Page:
But I’m trying very hard to focus on one girl in particular at the moment. The first one. Or at least, the one in the first book.

And I have an opportunity to do some really COOL THINGS with her character and for said cool things to be super meaningful because of the theme and symbolism the books center around…

But it could also potentially piss off a lot of readers. Including the one’s I’m trying to reach.

It’s especially daunting because this would be the first book in the series. The one that most readers will start with and let determine whether or not they pick up the next 11 books. Will the HEA (or HEA for now) crowd feel cheated and decide not to continue with the rest of the series if one MC -the first MC-doesn’t fall in love? Because they’ll assume the other 11 don’t, as well? Even if that’s totally not the case?

That’s just not a crowd I want to alienate or piss off, man. I know my own, we can be very unforgiving.

But at the same time, one of the big cool things I want to do with these books is show that there’s no wrong way to be a woman. We all have different needs, wants, desires, and they are all valid and good. (You know, except when they’re not. Because hey, I need antagonists.)

So is it worth the risk?

My instincts say yes.

I think it’ll depend on the way I decide to market the books. Kait Nolan hit the nail on the head yesterday in the comments: the key is really just to not trick anyone into believing they’re buying something that they’re not. So I’ll have to strike a delicate balance with, not only her theme and how I’ll handle her, but the blurb, cover, etc.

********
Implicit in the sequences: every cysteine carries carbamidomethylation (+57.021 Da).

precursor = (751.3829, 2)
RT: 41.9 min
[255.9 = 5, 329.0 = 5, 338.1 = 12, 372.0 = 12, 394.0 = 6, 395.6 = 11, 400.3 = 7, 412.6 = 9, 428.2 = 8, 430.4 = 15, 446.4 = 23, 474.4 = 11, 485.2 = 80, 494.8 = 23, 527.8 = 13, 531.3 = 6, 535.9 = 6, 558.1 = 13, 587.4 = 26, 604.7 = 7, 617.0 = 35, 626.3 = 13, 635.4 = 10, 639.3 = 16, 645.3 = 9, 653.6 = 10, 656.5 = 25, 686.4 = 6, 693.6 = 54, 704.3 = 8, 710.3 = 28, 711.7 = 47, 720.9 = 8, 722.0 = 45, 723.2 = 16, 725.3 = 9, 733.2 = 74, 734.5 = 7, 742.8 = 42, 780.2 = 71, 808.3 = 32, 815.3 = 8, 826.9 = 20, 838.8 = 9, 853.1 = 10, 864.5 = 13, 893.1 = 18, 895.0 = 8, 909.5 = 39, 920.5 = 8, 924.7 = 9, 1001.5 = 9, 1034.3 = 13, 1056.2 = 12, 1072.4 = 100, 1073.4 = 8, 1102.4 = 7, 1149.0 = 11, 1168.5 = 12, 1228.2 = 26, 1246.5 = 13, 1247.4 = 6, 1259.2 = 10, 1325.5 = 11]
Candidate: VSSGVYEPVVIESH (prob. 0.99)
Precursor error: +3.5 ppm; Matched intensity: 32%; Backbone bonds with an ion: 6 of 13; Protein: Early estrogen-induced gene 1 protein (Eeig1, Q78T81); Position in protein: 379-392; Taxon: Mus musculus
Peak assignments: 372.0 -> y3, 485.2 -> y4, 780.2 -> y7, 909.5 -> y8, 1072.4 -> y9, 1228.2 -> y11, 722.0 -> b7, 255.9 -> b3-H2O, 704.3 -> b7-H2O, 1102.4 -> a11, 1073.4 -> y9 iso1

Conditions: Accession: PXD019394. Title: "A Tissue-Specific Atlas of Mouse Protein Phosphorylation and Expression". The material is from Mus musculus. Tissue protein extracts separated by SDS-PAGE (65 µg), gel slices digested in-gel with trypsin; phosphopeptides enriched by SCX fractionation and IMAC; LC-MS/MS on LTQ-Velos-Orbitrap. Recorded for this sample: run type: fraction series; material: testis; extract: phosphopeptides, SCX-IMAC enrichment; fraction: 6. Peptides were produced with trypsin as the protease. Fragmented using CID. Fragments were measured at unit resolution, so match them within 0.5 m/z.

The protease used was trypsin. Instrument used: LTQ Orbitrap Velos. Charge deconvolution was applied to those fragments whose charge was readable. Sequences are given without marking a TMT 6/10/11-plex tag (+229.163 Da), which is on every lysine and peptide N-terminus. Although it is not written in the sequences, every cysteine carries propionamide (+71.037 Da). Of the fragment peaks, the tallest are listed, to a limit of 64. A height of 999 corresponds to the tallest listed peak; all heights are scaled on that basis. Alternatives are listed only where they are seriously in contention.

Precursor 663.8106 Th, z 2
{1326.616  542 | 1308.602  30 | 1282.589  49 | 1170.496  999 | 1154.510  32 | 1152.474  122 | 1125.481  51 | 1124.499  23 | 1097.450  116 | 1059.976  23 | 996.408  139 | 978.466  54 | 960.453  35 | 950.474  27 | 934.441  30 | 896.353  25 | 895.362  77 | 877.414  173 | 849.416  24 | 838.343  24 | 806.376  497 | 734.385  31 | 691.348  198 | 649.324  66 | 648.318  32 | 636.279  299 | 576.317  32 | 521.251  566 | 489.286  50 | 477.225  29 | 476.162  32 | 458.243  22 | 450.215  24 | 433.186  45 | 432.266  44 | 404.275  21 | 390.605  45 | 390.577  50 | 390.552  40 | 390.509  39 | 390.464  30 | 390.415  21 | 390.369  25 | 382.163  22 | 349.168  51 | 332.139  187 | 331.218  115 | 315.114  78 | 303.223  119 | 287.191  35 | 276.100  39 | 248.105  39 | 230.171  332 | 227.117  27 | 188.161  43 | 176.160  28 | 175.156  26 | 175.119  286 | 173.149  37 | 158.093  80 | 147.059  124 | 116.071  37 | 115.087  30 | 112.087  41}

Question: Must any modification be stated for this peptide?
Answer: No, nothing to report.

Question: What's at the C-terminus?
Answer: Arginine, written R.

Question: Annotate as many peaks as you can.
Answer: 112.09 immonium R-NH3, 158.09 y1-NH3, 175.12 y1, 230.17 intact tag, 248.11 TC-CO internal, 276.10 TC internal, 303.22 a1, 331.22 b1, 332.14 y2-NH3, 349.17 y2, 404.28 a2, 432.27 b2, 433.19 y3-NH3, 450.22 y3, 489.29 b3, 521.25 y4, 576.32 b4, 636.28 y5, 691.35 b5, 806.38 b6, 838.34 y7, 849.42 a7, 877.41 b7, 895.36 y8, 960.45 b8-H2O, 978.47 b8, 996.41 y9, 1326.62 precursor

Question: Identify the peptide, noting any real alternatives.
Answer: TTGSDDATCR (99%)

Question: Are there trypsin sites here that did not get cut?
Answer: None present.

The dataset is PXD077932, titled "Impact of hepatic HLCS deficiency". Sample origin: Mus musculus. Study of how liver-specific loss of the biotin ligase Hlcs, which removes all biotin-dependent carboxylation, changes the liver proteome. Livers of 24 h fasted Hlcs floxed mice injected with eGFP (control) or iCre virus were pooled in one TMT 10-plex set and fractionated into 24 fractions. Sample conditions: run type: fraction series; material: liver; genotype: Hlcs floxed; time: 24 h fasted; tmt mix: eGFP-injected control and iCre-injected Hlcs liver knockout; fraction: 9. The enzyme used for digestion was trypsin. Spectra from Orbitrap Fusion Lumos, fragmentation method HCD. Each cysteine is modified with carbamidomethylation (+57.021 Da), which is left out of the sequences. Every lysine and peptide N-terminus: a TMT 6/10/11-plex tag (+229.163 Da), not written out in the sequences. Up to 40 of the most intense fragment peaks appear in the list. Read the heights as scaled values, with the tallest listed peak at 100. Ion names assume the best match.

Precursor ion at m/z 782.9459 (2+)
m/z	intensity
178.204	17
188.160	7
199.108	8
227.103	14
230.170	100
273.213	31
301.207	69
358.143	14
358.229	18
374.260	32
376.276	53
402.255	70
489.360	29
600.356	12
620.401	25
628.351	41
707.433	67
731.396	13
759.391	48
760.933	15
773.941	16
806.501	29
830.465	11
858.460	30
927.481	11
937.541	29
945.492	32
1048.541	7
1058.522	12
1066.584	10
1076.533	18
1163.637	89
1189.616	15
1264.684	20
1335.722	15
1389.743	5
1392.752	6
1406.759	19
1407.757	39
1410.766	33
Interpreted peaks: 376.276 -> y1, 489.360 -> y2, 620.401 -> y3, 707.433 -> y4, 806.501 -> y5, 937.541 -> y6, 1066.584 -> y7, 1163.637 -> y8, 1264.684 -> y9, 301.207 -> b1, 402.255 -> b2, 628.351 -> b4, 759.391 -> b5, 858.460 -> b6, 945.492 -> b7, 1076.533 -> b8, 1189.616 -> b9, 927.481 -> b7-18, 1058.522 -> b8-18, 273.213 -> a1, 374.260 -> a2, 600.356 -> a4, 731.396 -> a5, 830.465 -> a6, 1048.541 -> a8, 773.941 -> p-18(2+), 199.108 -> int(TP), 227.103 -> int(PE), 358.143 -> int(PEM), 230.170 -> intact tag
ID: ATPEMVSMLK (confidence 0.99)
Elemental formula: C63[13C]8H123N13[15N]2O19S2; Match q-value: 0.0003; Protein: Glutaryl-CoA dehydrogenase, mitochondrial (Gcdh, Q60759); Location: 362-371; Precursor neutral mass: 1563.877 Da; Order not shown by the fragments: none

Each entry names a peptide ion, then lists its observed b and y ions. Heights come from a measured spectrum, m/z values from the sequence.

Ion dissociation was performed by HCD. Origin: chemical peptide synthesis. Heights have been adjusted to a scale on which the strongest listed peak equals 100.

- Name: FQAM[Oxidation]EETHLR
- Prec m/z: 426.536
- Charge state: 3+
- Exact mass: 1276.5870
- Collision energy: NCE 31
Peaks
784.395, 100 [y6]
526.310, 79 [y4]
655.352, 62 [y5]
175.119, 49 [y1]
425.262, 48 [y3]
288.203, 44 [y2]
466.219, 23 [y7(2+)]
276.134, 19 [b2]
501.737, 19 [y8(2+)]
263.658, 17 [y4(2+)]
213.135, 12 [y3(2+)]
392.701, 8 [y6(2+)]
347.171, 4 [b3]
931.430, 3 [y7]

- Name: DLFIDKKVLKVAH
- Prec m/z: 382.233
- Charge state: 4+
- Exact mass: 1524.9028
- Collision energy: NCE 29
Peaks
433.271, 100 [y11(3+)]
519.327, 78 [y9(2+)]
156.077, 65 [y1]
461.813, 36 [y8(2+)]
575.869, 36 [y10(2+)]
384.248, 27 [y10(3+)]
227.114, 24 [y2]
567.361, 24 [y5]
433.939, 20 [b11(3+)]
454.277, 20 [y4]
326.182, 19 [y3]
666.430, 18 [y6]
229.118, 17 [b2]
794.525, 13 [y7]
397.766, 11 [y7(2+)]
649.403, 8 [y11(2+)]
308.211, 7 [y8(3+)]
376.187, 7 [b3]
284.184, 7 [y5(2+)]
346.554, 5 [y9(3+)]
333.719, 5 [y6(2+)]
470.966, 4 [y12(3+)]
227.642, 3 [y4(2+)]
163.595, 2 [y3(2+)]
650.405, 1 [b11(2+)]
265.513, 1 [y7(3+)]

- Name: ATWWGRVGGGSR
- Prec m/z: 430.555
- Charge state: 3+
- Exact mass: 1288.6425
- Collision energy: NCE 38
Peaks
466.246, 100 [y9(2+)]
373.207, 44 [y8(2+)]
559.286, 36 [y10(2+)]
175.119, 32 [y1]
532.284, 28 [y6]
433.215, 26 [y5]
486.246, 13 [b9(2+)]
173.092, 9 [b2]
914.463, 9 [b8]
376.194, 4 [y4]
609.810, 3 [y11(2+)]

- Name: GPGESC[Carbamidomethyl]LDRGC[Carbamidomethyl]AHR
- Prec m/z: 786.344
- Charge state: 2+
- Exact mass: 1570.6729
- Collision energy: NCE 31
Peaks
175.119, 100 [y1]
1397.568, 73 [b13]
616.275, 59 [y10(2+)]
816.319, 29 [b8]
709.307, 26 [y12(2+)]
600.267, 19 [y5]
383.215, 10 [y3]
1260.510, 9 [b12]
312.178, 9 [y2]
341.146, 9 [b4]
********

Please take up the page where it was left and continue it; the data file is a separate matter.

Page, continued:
Ever thought of taking some big risks with your stories? What were they? Did you go through with them and how did it work out for the story?

Erasure

S. Winchester recently posted about Writer’s Digest insights into the Paranormal and YA Genre. Specifically referring to romance in YA and why it’s vital to include, at the very least, romantic subplots to attract the young female “relationship-obsessed” audience. (Their words, not mine)

Well, she had a few things to say about that.

And as it turns? So do I.

Though…I feel semi-hypocritical.

On one hand, I love a good romance subplot. Heck, most of the books on my keeper shelves are romance and most of my favorite authors have romance as a staple in their stories in some way or another. It’s the highest selling genre bar none.